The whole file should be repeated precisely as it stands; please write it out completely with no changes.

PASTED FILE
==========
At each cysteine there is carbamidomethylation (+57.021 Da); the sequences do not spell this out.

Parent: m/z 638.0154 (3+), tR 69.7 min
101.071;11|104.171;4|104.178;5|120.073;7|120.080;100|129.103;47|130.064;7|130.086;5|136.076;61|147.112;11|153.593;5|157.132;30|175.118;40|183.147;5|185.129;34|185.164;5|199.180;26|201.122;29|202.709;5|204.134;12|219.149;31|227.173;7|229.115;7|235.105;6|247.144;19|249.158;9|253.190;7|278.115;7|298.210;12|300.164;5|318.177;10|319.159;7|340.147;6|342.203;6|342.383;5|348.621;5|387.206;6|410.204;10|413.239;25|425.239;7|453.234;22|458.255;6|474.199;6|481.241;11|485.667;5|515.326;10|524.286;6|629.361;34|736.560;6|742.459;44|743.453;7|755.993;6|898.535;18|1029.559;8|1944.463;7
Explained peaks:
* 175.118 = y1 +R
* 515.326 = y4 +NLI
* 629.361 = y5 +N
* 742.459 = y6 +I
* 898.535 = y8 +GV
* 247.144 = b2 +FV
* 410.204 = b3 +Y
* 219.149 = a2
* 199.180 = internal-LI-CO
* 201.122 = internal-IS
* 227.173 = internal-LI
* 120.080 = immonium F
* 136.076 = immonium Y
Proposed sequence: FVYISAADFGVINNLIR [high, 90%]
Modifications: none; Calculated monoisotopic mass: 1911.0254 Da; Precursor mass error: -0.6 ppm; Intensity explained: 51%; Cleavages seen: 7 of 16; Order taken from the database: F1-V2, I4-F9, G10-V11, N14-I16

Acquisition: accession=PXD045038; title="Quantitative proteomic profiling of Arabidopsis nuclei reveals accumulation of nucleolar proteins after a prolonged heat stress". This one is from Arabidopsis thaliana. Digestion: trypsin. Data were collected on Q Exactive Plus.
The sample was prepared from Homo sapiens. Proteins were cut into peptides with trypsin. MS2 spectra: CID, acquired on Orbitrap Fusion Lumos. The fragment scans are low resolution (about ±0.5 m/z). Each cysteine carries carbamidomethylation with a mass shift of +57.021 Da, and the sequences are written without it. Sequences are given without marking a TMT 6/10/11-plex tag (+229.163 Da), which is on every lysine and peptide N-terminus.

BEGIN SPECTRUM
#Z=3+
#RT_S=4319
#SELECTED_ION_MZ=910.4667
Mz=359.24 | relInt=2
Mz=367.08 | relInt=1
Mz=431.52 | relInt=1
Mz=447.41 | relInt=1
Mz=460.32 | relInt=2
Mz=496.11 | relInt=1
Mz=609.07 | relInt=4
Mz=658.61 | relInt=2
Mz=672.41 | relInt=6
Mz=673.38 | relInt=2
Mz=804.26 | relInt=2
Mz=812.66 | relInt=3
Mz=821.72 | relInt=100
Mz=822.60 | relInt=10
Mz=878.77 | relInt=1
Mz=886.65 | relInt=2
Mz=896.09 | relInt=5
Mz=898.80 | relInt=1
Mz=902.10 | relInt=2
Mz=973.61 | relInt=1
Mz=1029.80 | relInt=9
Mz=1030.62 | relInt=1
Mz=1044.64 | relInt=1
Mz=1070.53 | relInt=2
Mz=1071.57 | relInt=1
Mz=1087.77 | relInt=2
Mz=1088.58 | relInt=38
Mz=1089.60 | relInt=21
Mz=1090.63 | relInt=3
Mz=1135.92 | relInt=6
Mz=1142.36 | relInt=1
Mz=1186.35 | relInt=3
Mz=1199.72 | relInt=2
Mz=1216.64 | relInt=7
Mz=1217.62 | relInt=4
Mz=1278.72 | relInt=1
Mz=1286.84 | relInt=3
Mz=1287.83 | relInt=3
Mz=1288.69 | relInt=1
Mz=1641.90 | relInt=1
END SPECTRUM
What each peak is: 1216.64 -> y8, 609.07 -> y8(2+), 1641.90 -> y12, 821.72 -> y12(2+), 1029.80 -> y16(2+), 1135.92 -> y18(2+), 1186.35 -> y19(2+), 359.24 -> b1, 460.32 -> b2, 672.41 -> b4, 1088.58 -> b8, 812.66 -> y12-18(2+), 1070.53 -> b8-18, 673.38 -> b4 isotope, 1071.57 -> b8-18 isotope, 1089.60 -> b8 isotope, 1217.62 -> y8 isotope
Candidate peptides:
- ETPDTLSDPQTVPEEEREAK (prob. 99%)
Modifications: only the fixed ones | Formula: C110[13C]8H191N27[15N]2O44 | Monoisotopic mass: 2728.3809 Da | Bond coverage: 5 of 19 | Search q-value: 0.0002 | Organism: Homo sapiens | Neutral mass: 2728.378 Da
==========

At each cysteine there is carbamidomethylation (+57.021 Da); the sequences do not spell this out.

Parent: m/z 638.0154 (3+), tR 69.7 min
101.071;11|104.171;4|104.178;5|120.073;7|120.080;100|129.103;47|130.064;7|130.086;5|136.076;61|147.112;11|153.593;5|157.132;30|175.118;40|183.147;5|185.129;34|185.164;5|199.180;26|201.122;29|202.709;5|204.134;12|219.149;31|227.173;7|229.115;7|235.105;6|247.144;19|249.158;9|253.190;7|278.115;7|298.210;12|300.164;5|318.177;10|319.159;7|340.147;6|342.203;6|342.383;5|348.621;5|387.206;6|410.204;10|413.239;25|425.239;7|453.234;22|458.255;6|474.199;6|481.241;11|485.667;5|515.326;10|524.286;6|629.361;34|736.560;6|742.459;44|743.453;7|755.993;6|898.535;18|1029.559;8|1944.463;7
Explained peaks:
* 175.118 = y1 +R
* 515.326 = y4 +NLI
* 629.361 = y5 +N
* 742.459 = y6 +I
* 898.535 = y8 +GV
* 247.144 = b2 +FV
* 410.204 = b3 +Y
* 219.149 = a2
* 199.180 = internal-LI-CO
* 201.122 = internal-IS
* 227.173 = internal-LI
* 120.080 = immonium F
* 136.076 = immonium Y
Proposed sequence: FVYISAADFGVINNLIR [high, 90%]
Modifications: none; Calculated monoisotopic mass: 1911.0254 Da; Precursor mass error: -0.6 ppm; Intensity explained: 51%; Cleavages seen: 7 of 16; Order taken from the database: F1-V2, I4-F9, G10-V11, N14-I16

Acquisition: accession=PXD045038; title="Quantitative proteomic profiling of Arabidopsis nuclei reveals accumulation of nucleolar proteins after a prolonged heat stress". This one is from Arabidopsis thaliana. Digestion: trypsin. Data were collected on Q Exactive Plus.
The sample was prepared from Homo sapiens. Proteins were cut into peptides with trypsin. MS2 spectra: CID, acquired on Orbitrap Fusion Lumos. The fragment scans are low resolution (about ±0.5 m/z). Each cysteine carries carbamidomethylation with a mass shift of +57.021 Da, and the sequences are written without it. Sequences are given without marking a TMT 6/10/11-plex tag (+229.163 Da), which is on every lysine and peptide N-terminus.

BEGIN SPECTRUM
#Z=3+
#RT_S=4319
#SELECTED_ION_MZ=910.4667
Mz=359.24 | relInt=2
Mz=367.08 | relInt=1
Mz=431.52 | relInt=1
Mz=447.41 | relInt=1
Mz=460.32 | relInt=2
Mz=496.11 | relInt=1
Mz=609.07 | relInt=4
Mz=658.61 | relInt=2
Mz=672.41 | relInt=6
Mz=673.38 | relInt=2
Mz=804.26 | relInt=2
Mz=812.66 | relInt=3
Mz=821.72 | relInt=100
Mz=822.60 | relInt=10
Mz=878.77 | relInt=1
Mz=886.65 | relInt=2
Mz=896.09 | relInt=5
Mz=898.80 | relInt=1
Mz=902.10 | relInt=2
Mz=973.61 | relInt=1
Mz=1029.80 | relInt=9
Mz=1030.62 | relInt=1
Mz=1044.64 | relInt=1
Mz=1070.53 | relInt=2
Mz=1071.57 | relInt=1
Mz=1087.77 | relInt=2
Mz=1088.58 | relInt=38
Mz=1089.60 | relInt=21
Mz=1090.63 | relInt=3
Mz=1135.92 | relInt=6
Mz=1142.36 | relInt=1
Mz=1186.35 | relInt=3
Mz=1199.72 | relInt=2
Mz=1216.64 | relInt=7
Mz=1217.62 | relInt=4
Mz=1278.72 | relInt=1
Mz=1286.84 | relInt=3
Mz=1287.83 | relInt=3
Mz=1288.69 | relInt=1
Mz=1641.90 | relInt=1
END SPECTRUM
What each peak is: 1216.64 -> y8, 609.07 -> y8(2+), 1641.90 -> y12, 821.72 -> y12(2+), 1029.80 -> y16(2+), 1135.92 -> y18(2+), 1186.35 -> y19(2+), 359.24 -> b1, 460.32 -> b2, 672.41 -> b4, 1088.58 -> b8, 812.66 -> y12-18(2+), 1070.53 -> b8-18, 673.38 -> b4 isotope, 1071.57 -> b8-18 isotope, 1089.60 -> b8 isotope, 1217.62 -> y8 isotope
Candidate peptides:
- ETPDTLSDPQTVPEEEREAK (prob. 99%)
Modifications: only the fixed ones | Formula: C110[13C]8H191N27[15N]2O44 | Monoisotopic mass: 2728.3809 Da | Bond coverage: 5 of 19 | Search q-value: 0.0002 | Organism: Homo sapiens | Neutral mass: 2728.378 Da